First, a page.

Cyber espionage lure catches some big fish
An undercover cybersecurity expert demonstrates the national security risks posed by social media in government
Oh, the humanity!
One might hope that the men and women employed by the military, the intelligence community and government contractors would be wiser than most when it comes to online scams.
You'd think this would especially be the case with a so-called social engineering scam — one in which an individual assumes a fake identity on Facebook and other social media sites in hopes of finding well-placed “friends” who might inadvertently reveal valuable intelligence data.
That’s the kind of stuff they warn against in Social Media 101.
And yet cybersecurity expert Thomas Ryan — posing as Robin Sage, an attractive “cyber threat analyst” working at the Navy’s Network Warfare Command — managed to find more than 600 friends or followers across Facebook, Twitter and LinkedIn. Ryan’s trap snared employees at some secretive places, including the National Reconnaissance Office, the Navy, Lockheed Martin and Northrop Grumman, according to various media accounts.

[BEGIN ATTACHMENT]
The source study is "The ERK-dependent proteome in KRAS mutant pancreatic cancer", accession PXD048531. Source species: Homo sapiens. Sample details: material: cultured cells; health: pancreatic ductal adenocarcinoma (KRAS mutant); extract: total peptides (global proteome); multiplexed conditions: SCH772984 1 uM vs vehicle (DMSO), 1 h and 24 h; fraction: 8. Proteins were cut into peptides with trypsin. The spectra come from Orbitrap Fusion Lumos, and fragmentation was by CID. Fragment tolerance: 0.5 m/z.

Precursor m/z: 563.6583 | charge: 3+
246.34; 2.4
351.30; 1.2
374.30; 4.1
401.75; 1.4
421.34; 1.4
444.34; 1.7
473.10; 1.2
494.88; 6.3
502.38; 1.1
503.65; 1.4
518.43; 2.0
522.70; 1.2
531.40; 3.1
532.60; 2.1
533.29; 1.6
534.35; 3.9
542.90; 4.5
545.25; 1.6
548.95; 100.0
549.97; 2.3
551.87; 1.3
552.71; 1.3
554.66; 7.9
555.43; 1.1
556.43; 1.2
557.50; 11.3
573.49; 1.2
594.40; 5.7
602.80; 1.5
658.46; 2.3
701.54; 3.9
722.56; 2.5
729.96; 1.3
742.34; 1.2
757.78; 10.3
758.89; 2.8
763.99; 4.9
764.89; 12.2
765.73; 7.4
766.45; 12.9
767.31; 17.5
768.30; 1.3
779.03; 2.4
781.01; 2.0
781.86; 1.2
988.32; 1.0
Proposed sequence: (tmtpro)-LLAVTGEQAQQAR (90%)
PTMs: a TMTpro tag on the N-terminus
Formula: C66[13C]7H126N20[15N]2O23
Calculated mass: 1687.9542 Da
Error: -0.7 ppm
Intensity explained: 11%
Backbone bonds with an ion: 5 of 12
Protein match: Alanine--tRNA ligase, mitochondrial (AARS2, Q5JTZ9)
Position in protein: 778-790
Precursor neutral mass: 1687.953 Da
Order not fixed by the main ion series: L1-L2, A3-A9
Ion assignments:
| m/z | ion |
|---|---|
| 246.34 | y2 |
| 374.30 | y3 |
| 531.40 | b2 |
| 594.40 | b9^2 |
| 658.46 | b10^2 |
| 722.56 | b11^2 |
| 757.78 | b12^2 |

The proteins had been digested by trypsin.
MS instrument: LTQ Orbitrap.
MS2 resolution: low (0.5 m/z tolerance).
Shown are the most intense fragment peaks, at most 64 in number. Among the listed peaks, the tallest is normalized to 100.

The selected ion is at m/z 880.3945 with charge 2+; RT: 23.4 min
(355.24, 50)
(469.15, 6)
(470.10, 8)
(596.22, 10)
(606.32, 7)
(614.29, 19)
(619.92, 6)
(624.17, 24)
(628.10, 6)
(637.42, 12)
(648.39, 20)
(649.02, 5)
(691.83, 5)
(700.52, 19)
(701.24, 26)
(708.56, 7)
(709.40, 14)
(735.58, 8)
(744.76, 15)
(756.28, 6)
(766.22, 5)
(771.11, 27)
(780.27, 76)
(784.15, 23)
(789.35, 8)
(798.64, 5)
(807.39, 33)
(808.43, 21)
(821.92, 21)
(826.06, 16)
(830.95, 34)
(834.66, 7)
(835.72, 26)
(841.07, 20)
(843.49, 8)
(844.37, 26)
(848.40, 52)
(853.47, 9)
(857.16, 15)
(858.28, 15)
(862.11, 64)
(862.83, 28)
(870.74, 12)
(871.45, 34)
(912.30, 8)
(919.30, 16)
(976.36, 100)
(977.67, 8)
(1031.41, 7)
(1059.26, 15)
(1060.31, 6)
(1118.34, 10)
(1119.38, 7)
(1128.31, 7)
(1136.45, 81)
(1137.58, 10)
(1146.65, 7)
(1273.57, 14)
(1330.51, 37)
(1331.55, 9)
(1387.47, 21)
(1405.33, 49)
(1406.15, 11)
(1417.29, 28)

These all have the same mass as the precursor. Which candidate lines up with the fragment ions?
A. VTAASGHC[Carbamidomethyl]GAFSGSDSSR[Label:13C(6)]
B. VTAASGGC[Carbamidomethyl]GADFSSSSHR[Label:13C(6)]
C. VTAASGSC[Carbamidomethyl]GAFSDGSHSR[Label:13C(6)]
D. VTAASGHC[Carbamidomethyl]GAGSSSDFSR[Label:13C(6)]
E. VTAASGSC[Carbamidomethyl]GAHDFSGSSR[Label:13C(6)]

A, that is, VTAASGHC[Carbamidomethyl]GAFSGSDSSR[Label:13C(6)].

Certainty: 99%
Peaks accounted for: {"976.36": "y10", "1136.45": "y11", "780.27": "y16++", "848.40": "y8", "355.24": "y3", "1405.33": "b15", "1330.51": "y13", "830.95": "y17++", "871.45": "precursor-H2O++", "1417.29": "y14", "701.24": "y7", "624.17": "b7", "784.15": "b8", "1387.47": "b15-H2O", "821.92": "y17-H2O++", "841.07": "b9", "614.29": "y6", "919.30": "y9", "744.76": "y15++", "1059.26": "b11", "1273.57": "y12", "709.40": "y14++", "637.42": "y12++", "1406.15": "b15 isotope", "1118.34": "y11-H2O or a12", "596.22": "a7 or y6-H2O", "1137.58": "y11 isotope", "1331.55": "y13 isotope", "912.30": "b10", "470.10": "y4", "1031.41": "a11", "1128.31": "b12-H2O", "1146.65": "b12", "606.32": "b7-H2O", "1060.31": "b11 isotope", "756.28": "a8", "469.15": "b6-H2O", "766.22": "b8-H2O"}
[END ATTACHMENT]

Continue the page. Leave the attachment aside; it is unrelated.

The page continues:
“I wanted to see how much intell you could gather from a person just by lurking on a social networking site,” Ryan told Jaikumar Vijayan at Computerworld.
People accepted his/her online overtures despite some obvious red flags, such as the fact that Robin claimed to have 10 years of experience in cybersecurity despite being only 25 years old. And they began sharing information that, if Ryan had not been one of the good guys trying to make a point, could have compromised national security, such as troop locations and movement.
“People also sought Robin’s professional advice, invited her to dinners, and offered her job opportunities,” writes Petty Officer 2nd Class Elliott Fabrizio at the Defense Department’s "Armed with Science" blog. “Not bad in this economy, especially for a person who doesn’t even exist.”
Which just goes to show: Human nature trumps training more often than we would like to think.
“It is not the first time ‘white-hat’ hackers have carried out such a social engineering experiment," writes Shaun Waterman at the Washington Times. "But military and intelligence security specialists [said] the exercise reveals important vulnerabilities in the use of social networking by people in the national security field.”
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